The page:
And now for what might be my favorite unique aspect of Holmes Basic: really permissive and simple rules for scribing scrolls. Get this: it only takes 1 week of time and 100gp per level of the spell you're scribing to make a scroll! Extrapolating from those rules, scribing a ninth level spell scroll would take a while (9 weeks), but it would only cost a mere 900gp. More significantly, a Magic-User that makes a decent score on a dungeon delve could spend a few weeks scribing a bunch of cheap first level scrolls and go into the dungeon loaded with extra castings of Charm Person. Your level 1 Magic-User could start building a small army of monsters with a pretty small investment. Granted, it takes time to make scrolls, but it's cheap and it's probably more than worth it. So far, I haven't found any rules for aging, so unless there's something time-sensitive the party needs to worry about, everyone else can probably just kick back and put their feet up while the Magic-User loads up on scrolls. That one spell per day limit for level 1 Magic-Users doesn't seem so bad now.

There are some rules for creating new spells, as well. I wonder if a "new" spell created in this way has to be something actually new to the game, or if the Magic-User could also gain spells off of the rulebook's pre-existing spell list through (costly and time-comsuming) research if they get tired of sifting through books in the dungeon hoping and praying for that one spell they really want. I'd probably allow it, but I don't know if that was intended by the designers. At any rate, it's nice to see the game encourage players to be creative and proactive in such a way. LotFP has similar rules for players to create new spells, and it's something I really enjoy about magic in D&D-style games.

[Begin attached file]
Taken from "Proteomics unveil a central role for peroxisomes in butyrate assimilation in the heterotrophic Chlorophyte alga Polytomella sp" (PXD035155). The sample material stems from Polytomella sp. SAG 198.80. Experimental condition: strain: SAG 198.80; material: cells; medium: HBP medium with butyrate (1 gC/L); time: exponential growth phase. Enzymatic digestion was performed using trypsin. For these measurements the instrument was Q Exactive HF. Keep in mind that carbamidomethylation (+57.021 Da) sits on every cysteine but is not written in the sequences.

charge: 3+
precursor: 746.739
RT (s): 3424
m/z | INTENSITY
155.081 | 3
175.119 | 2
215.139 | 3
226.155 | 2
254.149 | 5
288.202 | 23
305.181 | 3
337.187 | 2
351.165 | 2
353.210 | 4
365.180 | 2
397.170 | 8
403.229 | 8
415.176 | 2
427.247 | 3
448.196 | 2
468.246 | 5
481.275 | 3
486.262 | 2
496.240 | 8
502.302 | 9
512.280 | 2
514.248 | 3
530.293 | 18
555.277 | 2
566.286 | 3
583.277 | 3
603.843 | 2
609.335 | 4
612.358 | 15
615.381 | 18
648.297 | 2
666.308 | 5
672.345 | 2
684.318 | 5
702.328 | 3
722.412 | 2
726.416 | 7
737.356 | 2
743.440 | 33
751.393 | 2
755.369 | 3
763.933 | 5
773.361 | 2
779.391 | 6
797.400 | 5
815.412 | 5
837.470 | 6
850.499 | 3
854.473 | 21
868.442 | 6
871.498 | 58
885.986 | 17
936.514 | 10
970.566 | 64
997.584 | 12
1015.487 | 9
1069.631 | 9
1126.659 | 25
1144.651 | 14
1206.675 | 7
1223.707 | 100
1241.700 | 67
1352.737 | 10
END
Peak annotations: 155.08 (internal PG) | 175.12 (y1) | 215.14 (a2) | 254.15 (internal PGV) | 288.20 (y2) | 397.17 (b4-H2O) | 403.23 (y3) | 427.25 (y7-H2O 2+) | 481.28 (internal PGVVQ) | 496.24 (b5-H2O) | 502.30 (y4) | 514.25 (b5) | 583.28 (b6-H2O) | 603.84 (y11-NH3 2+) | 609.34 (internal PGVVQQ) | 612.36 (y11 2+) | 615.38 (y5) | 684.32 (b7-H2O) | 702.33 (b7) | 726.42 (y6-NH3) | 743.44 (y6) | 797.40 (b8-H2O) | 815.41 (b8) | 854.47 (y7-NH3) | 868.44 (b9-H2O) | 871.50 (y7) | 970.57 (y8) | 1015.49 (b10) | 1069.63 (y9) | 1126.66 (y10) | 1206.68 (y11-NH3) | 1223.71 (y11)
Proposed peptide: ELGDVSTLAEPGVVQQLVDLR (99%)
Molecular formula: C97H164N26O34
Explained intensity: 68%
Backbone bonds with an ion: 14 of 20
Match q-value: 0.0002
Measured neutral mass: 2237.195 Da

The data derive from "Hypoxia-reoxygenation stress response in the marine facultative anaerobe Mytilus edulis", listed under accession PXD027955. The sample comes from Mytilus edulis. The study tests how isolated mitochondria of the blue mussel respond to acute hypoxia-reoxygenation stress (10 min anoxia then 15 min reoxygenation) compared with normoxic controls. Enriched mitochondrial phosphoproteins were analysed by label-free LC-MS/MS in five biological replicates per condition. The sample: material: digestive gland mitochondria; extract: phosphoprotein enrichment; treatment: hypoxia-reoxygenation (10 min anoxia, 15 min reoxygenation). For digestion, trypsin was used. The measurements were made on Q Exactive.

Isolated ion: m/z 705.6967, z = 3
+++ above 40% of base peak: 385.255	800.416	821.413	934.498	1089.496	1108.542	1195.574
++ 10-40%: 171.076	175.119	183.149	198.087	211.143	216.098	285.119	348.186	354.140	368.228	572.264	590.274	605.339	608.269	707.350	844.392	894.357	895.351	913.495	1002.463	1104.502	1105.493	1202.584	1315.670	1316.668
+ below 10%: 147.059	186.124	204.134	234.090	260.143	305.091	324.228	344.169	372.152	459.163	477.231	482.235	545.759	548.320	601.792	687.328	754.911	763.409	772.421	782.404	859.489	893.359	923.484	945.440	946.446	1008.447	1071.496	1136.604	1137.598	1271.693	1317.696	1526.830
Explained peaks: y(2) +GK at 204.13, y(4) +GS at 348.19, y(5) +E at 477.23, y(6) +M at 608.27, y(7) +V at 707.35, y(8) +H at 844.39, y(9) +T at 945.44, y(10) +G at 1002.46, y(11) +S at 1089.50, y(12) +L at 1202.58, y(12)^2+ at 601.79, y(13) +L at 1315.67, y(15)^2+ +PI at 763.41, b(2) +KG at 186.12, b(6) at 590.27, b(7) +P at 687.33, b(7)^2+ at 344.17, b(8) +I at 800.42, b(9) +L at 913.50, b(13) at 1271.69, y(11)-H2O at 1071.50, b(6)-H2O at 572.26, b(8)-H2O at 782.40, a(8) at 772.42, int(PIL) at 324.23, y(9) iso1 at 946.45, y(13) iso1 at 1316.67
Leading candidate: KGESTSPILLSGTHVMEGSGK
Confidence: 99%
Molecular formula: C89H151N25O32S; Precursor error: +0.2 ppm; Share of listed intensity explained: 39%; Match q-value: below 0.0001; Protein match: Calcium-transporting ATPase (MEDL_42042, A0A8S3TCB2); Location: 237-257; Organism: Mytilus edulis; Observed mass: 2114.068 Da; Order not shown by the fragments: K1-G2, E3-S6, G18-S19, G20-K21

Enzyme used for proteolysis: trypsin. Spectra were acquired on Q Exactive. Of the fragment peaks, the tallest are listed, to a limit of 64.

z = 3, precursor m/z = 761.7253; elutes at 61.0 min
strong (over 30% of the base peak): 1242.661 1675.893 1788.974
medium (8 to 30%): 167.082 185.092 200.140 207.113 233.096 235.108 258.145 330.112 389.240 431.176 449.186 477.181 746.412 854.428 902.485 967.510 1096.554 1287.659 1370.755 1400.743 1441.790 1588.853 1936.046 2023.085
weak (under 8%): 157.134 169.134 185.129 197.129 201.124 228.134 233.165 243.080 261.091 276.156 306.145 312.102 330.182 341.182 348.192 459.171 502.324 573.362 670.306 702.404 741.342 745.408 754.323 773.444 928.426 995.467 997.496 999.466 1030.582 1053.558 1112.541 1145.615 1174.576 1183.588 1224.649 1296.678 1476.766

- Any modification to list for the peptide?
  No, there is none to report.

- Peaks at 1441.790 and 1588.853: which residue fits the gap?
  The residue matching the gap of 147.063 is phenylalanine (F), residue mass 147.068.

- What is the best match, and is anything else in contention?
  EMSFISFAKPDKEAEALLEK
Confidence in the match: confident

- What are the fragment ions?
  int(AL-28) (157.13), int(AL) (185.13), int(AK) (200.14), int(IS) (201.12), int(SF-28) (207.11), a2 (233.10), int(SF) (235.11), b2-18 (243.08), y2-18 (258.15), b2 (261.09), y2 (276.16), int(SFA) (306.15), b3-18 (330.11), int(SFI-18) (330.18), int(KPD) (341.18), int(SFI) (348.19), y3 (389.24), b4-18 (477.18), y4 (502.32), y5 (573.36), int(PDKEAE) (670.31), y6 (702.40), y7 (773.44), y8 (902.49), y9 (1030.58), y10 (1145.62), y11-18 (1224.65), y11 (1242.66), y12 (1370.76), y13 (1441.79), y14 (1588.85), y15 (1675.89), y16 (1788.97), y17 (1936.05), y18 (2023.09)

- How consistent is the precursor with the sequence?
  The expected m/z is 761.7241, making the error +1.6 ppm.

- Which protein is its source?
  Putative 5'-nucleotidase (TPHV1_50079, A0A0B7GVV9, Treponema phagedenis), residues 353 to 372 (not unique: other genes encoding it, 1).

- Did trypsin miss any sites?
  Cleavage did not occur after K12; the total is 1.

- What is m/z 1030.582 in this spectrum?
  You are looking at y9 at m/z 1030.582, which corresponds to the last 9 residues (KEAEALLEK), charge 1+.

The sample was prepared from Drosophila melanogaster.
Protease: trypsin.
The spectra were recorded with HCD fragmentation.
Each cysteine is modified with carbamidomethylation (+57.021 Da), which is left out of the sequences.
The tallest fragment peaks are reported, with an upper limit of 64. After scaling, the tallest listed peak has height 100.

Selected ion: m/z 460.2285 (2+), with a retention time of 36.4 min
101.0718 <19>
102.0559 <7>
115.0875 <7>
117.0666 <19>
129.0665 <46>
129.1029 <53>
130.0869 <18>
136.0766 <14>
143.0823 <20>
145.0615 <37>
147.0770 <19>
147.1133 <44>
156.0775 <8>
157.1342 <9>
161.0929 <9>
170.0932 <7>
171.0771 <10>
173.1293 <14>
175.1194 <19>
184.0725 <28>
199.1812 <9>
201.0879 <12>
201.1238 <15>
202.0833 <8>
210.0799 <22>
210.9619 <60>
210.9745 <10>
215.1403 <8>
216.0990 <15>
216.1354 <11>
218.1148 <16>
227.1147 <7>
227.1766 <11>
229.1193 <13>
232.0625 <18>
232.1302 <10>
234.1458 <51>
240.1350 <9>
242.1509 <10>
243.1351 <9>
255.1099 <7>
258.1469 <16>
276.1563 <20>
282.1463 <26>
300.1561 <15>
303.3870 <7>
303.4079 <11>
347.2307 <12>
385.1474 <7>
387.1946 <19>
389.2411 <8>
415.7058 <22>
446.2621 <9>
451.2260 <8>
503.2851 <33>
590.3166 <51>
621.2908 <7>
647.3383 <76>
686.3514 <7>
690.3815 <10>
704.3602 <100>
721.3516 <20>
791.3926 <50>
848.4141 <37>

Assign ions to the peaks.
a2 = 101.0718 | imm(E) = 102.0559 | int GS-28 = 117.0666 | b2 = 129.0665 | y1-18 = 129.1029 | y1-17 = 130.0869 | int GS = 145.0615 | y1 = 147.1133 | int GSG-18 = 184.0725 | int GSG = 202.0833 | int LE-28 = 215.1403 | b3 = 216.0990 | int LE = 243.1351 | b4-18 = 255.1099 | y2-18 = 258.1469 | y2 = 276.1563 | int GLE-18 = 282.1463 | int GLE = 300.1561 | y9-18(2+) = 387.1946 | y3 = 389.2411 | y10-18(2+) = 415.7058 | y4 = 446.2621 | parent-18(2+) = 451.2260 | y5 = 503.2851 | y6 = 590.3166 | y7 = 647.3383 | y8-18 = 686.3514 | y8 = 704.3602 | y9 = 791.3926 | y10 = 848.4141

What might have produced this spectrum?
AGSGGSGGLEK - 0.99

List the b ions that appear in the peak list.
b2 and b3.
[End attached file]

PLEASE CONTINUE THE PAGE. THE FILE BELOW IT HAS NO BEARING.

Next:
There is a large (80%) chance of failure in the spell research rules in Holmes Basic, though. I'm not too happy about that, since the research costs 2,000gp per level of the spell and the spell has to already be approved by the DM ahead of time. I'd personally just let the poor player have the freaking spell after spending that much, but then again, I'm a big softie.

As I alluded in Part 1, intelligence affects the minimum and maximum "Number of Spells Knowable per Level" as well as the "% Chance to Know Any Given Spell." The way this is presented is a bit ambiguous to me. Is this table just meant to be used at character creation to see what starting spells the Magic-User gets, or is this meant to be continuously referenced throughout the game. If it is the latter, that would mean that the Magic-User can only have a certain number of spells in their "study" available to memorize in the first place, which I don't really like.

Also, that would imply...wait a minute, let me flip to the TREASURE section...

There are no spellbooks on the random treasure tables, and none are listed in the treasure description. And the way scrolls are described, they are just meant for one-off spell casting and not copying down into a spellbook.